Tuesday, January 11, 2011

Nihilism and Love

I've been away for the past few weeks, travelling Greyhound and seeing family. This article is partially about Loughner, partially about me, and partially about God.

This may sound bizarre, but I think, to a very small degree, I can empathize with Loughner.

Loughners obsession with Giffords, according to his friend Tierney and Mother Jones, had almost nothing to do with any political movement. In fact, Loughner himself asked Giffords "what is government if words have no meaning?" When she inadequately answered his question, he became very angry at her, often calling her a "fake" in the presence of his good friend Tierney.

Loughner was mostly a loner, living largely by himself. Thus, he tended to encounter the worse side of people, the side that wants to control and push away. He also never really be He himself was a control freak, even keeping a dream journal to look for hints in how to control his mind, which he had faith in as a source of another reality he could conquer for himself. His obsession with words indicate a kind of politicization in its strictest meaning, but not the one we would be familiar with, rather the kind of politicization one would find in office politics or academic politics, the politicization of someone with no ideology and a lot of lust for power. In his safe, according to the AP, was found the name Giffords, next to his signature.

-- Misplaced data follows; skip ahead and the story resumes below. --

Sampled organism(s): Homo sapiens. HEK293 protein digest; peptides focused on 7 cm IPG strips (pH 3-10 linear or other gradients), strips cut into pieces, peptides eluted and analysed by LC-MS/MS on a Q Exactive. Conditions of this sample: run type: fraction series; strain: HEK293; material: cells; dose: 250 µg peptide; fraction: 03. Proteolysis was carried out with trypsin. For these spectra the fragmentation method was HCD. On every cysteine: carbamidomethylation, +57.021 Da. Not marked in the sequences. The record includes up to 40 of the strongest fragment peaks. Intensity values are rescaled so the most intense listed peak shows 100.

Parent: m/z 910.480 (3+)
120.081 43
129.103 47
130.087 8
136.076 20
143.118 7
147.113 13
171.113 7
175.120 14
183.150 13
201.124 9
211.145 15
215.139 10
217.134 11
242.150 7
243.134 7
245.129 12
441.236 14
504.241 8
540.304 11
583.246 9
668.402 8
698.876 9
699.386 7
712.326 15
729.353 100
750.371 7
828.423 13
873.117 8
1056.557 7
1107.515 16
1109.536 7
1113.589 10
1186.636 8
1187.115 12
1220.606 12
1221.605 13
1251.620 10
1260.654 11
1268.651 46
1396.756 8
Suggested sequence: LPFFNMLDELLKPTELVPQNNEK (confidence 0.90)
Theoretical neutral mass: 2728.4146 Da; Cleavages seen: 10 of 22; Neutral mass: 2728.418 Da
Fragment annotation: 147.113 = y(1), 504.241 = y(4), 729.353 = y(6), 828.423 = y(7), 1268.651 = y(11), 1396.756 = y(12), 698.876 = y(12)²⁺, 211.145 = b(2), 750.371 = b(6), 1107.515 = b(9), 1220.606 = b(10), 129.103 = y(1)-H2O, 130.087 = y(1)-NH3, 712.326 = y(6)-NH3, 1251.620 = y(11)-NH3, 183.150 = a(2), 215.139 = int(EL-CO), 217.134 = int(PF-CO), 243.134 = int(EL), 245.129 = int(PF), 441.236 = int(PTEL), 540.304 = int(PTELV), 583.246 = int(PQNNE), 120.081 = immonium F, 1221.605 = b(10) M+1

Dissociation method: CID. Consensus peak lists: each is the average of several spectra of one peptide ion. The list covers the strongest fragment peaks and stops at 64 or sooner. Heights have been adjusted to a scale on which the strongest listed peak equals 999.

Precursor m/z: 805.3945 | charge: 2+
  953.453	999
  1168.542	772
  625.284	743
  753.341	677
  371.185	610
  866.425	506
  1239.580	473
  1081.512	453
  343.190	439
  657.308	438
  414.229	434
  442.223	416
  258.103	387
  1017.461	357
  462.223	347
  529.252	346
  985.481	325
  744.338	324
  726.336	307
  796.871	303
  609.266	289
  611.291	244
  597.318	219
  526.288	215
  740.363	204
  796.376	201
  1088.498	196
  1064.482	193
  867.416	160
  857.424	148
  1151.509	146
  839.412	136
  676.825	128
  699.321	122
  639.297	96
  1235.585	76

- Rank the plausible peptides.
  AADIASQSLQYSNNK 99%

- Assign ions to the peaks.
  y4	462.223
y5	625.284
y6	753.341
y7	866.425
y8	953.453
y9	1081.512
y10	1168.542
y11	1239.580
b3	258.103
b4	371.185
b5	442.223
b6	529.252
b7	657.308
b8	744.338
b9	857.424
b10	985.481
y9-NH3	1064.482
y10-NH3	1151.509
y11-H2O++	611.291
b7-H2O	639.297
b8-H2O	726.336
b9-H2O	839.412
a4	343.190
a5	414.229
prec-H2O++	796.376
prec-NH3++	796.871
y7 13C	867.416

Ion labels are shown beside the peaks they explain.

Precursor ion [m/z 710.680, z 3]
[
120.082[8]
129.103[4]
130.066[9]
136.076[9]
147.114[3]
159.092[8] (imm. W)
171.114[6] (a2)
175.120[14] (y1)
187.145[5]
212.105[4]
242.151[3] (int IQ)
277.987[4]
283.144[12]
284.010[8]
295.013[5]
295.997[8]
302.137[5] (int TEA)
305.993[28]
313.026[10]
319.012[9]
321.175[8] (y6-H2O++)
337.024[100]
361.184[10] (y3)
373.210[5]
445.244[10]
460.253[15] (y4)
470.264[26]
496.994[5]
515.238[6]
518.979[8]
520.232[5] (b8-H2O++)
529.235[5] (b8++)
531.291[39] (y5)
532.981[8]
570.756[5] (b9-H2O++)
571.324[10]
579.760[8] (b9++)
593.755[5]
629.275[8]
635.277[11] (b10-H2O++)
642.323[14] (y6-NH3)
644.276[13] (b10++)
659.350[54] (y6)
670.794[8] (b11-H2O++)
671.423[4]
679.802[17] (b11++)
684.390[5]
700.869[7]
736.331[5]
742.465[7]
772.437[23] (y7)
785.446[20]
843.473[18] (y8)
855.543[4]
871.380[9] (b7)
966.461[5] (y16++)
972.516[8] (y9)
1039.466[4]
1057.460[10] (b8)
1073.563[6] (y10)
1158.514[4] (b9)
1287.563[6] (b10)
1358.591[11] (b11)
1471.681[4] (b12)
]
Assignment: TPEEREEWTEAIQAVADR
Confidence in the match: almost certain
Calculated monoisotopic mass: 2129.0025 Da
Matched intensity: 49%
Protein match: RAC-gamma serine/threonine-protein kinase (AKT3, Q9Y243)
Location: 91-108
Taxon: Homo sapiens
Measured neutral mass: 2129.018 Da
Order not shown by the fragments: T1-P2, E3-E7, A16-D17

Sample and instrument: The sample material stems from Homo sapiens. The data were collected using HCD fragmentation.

Why do I say I may empathize with him? After encountering someone ironically very similar to many profiles of Loughner, academic, obsessive, paranoid, and having a hard time with a Greyhound bus company where the employees take priviliges paying customers are not entitled to, and being told I wasn't humble enough, and being isolated from nearly everyone, I contemplated a killing spree, just because I felt, after 48 hours on a bus run by a company that had me totally under their control and didn't even permit me to drink alcohol or cuss or be five minutes late for the bus when I'm getting food but finds it quite reasonable to not keep a parts shed for when the windshield motors break down in Montana, like a total slave, and wanted something, anything, for myself. Everyone around me was rude, vicious, and would hurt me over anything. If I got in to an argument with one of these powder kegs, I would be kicked off the bus for making noise. I thought of bombing Greyhound especially, just to put them out of business. Eventually my desire for the blood for others turned to a desire for the blood of myself, when we came to a canyon out in North Dakota for a rest stop, and I looked down and contemplated jumping.